I promised you some info on Ileen Levy (http://www.ileen.com/). The first thing she told us was that News and Views is being published again, and the first six issues have been released. It is being published bi-monthly. The new publisher is Country Knitting of Maine, and is available through Ileen or from from Linda Williams, http://www.countryknittingofmaine.com. Well, that was exciting enough!
Ilene's first seminar had to do with measuring yourself for use with her Design-a-Pattern software package, which is a charting package.
Accurate body measurements are probably a number-one requirement for success in knitting, whether designing your own pattern or adjusting someone else's. (Obviously the gauge swatch is number 2!) Ileen was so motivating, she really made me feel that it's not quite so complicated at all, I came home and on Sunday, took out a cone of bulky yarn that has been sitting around for a while, and knitted a gauge swatch according to her directions. Only since I was using a bulky machine, my swatch was 20 stitches by 30 rows instead of 40 x 60, as I would do on a standard bed machine. Ileen's method is to leave a stitch out of work on either side of the 20 (or 40) stitches - she pointed out that on all the Japanese machines, there is a marking on the needle strip that shows which needles to leave out of work. (I think my Brother manual might have said to mark those stitches, I will have to look that up later, Ileen's method is simpler). She uses an e-wrap cast on for her swatches, and marks the tension setting with eyelets at the end. Irene then uses blocking wires (I didn't for the swatch above) and steams it. If wool or cotton, you may want to pre-wash before measuring. Acrylic is probably good with a steaming.
This yarn is labelled 1/95 (date?) in big letters it says 356, below that Ruby, Blend 7378/8434 Lot No. 2. I see no info on manufacturer. The yarn on the cone is kind of rough-feeling, which is probably why it is still in my stash, but once knitted into the swatch, and steamed, it actually feels soft. I have no idea if it is wool or synthetic. I will have to do the "burn test", I suppose. ***Update: it smelled like hair burning, must be wool or silk/wool blend.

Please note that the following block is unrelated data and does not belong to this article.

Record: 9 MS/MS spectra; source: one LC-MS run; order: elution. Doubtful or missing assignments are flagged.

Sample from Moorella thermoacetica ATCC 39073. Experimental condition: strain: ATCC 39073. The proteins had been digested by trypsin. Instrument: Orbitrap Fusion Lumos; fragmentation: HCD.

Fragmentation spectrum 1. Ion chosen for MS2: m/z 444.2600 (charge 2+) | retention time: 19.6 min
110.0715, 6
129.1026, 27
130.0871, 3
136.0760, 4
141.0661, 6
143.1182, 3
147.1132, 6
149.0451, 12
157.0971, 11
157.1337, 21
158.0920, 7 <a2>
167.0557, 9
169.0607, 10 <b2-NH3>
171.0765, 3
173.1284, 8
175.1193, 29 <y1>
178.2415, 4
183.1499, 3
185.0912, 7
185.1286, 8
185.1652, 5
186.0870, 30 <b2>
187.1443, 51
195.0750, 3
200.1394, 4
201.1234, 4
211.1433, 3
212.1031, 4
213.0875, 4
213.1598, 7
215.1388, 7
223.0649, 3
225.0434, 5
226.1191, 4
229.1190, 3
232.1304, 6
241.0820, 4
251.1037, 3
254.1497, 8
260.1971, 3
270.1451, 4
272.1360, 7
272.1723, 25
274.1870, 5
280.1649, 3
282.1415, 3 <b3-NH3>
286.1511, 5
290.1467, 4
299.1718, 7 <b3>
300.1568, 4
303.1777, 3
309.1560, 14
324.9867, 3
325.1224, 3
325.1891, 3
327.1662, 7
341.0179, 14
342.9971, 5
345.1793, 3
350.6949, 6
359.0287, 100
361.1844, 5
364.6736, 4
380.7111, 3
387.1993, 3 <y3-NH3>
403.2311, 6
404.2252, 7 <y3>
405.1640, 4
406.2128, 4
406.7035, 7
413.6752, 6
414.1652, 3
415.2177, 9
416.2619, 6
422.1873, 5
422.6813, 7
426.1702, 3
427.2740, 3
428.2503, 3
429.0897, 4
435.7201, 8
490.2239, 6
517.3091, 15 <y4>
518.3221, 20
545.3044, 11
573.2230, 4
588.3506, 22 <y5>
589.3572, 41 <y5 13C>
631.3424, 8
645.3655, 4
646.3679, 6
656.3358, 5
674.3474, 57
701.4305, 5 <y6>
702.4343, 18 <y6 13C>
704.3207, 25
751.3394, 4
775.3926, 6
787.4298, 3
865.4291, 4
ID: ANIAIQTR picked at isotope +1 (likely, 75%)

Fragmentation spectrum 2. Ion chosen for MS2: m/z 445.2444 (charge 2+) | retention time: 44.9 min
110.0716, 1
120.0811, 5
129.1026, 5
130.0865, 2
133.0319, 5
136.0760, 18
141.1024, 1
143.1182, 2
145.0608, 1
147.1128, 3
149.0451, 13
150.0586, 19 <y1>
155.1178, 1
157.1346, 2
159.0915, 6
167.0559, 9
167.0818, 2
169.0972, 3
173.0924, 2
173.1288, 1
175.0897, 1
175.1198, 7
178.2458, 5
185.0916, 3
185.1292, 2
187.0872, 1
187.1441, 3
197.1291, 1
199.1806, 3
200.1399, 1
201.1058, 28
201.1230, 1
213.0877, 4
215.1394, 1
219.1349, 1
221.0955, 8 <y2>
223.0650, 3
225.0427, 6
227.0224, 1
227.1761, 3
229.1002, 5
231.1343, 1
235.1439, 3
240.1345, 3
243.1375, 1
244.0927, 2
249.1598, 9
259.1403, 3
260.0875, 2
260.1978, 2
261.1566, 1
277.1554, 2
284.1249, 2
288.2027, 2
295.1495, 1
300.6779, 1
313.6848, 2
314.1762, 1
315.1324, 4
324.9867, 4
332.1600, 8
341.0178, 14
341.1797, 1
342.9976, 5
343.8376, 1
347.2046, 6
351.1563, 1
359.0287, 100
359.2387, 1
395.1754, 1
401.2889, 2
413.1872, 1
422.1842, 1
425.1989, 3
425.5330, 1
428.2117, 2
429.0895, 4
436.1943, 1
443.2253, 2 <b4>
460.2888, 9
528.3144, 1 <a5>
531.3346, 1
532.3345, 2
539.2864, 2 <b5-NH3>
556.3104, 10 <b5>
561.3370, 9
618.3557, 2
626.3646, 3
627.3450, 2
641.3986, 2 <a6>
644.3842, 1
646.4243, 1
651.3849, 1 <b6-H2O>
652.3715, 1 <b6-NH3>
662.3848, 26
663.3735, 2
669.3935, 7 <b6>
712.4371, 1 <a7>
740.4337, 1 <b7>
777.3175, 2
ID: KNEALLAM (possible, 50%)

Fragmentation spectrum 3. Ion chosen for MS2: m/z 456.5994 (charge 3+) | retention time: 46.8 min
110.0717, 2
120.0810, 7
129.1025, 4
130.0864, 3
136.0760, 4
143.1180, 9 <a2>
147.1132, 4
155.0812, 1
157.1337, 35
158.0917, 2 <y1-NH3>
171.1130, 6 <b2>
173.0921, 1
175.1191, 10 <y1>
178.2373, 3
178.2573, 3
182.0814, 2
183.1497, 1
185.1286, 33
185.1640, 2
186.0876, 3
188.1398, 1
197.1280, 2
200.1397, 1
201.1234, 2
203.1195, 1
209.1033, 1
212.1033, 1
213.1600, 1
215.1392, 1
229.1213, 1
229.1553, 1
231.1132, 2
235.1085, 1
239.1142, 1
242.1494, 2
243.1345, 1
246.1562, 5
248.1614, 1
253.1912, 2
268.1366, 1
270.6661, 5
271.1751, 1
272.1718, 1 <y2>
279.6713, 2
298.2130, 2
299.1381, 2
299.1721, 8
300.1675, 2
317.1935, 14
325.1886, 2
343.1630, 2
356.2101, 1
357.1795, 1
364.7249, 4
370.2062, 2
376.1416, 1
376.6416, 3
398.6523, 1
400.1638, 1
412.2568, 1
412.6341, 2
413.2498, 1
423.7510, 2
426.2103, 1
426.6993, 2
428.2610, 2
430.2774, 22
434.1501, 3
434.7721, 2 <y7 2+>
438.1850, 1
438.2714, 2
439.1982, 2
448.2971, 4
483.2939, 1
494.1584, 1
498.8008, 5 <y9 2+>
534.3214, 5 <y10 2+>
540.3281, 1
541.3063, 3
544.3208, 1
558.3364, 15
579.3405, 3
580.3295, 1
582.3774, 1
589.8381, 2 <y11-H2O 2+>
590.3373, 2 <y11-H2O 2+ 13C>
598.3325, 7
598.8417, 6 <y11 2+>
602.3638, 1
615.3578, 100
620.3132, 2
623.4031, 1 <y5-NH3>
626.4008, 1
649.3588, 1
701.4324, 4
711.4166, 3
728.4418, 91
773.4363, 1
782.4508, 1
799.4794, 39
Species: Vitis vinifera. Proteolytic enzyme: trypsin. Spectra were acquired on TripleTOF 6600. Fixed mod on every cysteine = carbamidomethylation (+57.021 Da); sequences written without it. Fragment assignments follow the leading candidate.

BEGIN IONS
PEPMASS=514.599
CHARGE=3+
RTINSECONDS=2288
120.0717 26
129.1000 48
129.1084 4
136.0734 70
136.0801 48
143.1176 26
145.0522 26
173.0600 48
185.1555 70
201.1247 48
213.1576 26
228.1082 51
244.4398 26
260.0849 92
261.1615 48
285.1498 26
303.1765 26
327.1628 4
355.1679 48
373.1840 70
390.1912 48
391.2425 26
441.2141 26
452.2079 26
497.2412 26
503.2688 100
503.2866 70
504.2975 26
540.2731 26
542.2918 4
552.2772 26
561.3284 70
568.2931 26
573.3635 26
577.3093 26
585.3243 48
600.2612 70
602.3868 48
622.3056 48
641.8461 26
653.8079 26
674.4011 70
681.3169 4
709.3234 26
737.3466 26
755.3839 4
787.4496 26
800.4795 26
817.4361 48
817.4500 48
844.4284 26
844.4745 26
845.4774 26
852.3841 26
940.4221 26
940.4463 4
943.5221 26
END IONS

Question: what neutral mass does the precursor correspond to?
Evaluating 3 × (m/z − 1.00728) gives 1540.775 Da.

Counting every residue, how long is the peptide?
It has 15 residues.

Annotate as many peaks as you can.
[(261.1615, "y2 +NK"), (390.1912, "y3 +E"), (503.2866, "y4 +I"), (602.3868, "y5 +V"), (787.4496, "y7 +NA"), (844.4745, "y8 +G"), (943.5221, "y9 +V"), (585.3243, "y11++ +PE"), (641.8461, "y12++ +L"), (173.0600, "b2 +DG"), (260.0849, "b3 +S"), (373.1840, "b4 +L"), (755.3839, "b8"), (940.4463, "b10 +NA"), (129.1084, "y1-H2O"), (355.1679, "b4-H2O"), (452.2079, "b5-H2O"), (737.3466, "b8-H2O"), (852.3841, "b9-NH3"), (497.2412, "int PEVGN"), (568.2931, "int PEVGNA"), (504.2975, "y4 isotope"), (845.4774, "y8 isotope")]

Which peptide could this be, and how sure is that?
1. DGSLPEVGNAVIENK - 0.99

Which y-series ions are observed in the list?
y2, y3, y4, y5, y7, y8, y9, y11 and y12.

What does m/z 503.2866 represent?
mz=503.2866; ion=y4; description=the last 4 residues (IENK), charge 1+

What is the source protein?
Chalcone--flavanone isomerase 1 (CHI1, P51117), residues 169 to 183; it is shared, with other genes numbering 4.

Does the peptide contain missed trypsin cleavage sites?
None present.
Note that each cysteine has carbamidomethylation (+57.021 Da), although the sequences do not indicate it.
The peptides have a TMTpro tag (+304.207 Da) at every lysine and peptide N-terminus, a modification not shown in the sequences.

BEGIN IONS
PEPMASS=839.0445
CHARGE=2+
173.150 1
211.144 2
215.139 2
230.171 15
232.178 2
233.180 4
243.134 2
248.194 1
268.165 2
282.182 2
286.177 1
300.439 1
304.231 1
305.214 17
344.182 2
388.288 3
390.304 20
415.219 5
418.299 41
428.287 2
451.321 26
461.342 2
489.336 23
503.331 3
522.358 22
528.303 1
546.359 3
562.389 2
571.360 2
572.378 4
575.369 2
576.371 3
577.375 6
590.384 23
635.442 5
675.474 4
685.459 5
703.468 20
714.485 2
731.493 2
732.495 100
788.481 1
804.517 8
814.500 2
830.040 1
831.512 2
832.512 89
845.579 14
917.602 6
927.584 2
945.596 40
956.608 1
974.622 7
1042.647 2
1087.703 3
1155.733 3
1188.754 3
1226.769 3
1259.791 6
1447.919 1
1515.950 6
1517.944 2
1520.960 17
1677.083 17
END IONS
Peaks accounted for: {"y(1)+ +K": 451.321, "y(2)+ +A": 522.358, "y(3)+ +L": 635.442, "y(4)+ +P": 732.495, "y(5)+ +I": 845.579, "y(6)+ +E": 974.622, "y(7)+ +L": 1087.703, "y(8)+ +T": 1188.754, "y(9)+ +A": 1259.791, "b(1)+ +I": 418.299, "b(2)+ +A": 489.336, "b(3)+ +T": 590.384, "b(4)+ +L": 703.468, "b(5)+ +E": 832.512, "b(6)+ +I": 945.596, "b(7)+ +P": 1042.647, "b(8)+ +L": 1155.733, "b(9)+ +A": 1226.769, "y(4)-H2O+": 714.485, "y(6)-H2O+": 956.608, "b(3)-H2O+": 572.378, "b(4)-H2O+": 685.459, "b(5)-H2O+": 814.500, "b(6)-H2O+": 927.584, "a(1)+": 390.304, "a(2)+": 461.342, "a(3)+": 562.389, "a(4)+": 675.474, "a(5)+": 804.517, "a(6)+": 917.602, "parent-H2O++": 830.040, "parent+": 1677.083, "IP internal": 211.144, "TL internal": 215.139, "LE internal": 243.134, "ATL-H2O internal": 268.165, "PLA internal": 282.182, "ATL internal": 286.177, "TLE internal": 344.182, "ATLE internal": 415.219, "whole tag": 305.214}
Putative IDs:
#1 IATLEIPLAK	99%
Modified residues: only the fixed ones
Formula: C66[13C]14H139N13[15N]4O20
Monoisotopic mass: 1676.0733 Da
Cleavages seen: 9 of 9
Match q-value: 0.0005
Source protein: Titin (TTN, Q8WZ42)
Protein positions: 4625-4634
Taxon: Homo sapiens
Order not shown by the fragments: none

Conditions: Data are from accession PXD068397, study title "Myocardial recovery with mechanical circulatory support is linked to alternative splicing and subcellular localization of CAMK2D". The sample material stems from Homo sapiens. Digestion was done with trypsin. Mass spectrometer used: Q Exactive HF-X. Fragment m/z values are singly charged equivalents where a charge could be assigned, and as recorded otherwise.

This yarn yielded a gauge of 5.25" over 20 stitches, or 3.8 stitches per inch, and 5.125 inches over 30 rows, or 5.85 row per inch.
I am planning to make a jacket to replace this one:
It is a jacket that I loved and wore quite often - too often, as the stuffing is now coming out of the quilted section of the jacket. The jacket was silk, and the outer shell seemed to tear every time I turned around. The sleeves zipped out - I have removed one to cut the seam and measure the sleeve dimensions.
One tip that is useful regardless of whether you have Ilene's software or not - BE SURE TO BREATHE IN when measuring the bust measurement. She demonstrated this with our model, and sure enough, the "breathy" measurement was a full inch bigger. She also noted that when measuring the arm length, to be sure to do it with the arm bent, as it seems to be a slightly longer measurement. She also demonstrated using a clipboard or knitting pattern book or something similar over the "curvy" places when taking a hip measurement or underarm measurement, to make sure that the garment is big enough to encompass the lumps as well as the bumps.
Ileen's software looked interesting and I was sorely tempted. But I have Garment Designer and I don't use it enough, so I reluctantly kept my wallet in my pocketbook.